Updated: Sep 19, 2020
[NOTE: This post was originally written in September 2016. Some features or functionalities of the reviewed program may have changed since then.]
I don’t know about you, but lately it seems that every time I visit a writer’s page, read an e-book, or tune in to a podcast, somebody is talking about Scrivener. I’ve always been hesitant to purchase writing software (there are so many available for free), so at first I just dismissed all the Scrivener references. But eventually I got curious what the hype was all about, and I decide to check it out via the free trial.
Below is my honest review of Scrivener. These are completely my opinions, and may not represent anyone else’s feelings about this software, and I was not paid nor am I otherwise connected in any way to the company that makes Scrivener. This is simply a review of Scrivener’s features, and how I felt about the program’s overall usefulness. Admittedly, I didn’t go in-depth into using it; I simply checked out its basic functionalities and got a feel for how it works. If you haven’t used Scrivener before, I hope this review may be helpful in showing you some of its basic features.
Also, Scrivener isn’t free, so I took some time to test out some free alternatives and to compare their features to those of Scrivener. If you’re interested in seeing that comparison, check out my other post, “Free Scrivener Alternatives,” as well as the in-depth reviews I wrote on each individual program I tested as part of my “Free Writing Software Review” series.
So now, without any further delay, is my review of Scrivener:
Scrivener has a plethora of features, very versatile, but incredibly text-based. It’s pretty much a glorified outline/notebook system, though it is a very good one. You can toggle through parts by using a left-side navigation menu, and/or a corkboard at-a-glance summary menu, however, you cannot arrange things spacially or visually, really, other than by color-coded rows of note cards on the corkboard (which is still pretty linear).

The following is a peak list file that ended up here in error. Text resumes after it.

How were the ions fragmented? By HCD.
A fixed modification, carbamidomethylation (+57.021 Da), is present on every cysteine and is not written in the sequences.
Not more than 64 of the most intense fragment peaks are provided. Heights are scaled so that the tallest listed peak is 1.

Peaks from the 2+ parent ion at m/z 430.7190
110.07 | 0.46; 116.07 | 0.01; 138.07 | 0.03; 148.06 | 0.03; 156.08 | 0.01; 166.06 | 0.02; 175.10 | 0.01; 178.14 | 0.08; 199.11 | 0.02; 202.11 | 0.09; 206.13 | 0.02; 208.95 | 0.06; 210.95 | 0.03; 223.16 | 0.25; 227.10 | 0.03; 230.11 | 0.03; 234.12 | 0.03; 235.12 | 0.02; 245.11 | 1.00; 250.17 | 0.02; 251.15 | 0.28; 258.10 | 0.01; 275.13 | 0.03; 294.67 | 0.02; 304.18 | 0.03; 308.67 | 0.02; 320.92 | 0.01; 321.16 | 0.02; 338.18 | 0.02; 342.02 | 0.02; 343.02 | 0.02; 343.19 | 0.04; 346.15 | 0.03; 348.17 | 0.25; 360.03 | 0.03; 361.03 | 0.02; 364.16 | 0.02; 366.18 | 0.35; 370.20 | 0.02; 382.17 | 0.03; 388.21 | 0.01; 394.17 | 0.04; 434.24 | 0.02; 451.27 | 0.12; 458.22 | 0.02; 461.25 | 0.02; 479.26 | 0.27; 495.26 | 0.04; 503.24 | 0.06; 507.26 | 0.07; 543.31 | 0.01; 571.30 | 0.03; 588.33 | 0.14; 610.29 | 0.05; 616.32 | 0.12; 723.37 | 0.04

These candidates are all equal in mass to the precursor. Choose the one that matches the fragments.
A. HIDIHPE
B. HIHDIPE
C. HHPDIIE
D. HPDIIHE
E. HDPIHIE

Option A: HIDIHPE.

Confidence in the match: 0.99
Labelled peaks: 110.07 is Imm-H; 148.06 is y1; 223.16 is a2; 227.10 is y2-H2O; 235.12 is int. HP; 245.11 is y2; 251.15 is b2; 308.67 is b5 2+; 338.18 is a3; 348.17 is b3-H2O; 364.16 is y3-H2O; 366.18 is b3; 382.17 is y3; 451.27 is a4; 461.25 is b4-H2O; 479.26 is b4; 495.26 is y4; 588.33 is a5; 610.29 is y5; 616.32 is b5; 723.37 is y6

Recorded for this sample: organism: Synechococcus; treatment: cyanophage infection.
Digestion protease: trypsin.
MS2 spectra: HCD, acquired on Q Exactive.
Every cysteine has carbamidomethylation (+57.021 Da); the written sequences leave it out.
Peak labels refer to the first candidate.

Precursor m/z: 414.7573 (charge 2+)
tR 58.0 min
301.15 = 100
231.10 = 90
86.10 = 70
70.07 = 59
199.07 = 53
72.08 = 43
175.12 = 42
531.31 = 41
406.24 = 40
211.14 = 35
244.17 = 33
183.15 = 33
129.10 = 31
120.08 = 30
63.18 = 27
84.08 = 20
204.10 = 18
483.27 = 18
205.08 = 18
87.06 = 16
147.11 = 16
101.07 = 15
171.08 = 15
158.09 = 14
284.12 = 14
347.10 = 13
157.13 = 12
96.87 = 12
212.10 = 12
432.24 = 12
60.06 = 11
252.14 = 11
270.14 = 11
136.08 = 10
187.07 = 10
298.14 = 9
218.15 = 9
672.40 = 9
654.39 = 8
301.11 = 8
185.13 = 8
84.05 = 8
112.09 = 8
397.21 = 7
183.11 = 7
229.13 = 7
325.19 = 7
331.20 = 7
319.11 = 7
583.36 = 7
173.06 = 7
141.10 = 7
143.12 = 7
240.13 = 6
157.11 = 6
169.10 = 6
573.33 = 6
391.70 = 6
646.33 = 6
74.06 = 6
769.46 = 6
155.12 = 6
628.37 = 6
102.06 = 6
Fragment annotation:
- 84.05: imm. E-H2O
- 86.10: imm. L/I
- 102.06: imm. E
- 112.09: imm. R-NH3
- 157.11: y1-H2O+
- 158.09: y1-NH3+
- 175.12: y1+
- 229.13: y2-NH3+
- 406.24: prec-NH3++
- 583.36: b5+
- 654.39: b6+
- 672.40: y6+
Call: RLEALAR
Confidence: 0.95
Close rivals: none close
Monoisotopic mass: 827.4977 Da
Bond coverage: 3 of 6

Scrivener starts you off easily, with options to choose a project type based on what you’ll be writing. The type you pick will influence the templates and automated options that will be available to you within your project, including what type of information it prompts you to enter and what categories it suggests for your left-hand navigation menu. However, even these prompts are simply pre-formatted text boxes. There isn’t an integrated story structure or anything, so the methods of arranging your story and tracking your plotlines, etc., must be created by you based on what items you add to the outline and how you use your metadata.
This program does contain a lot of detailed meta-data and search features that could be very helpful for keeping track of what still needs work, individual character timelines, POV shifts, etc., and provides easy import/export features so that files aren’t trapped in the program. One note: It did crash on me while using for the first time, but only after being open for several hours.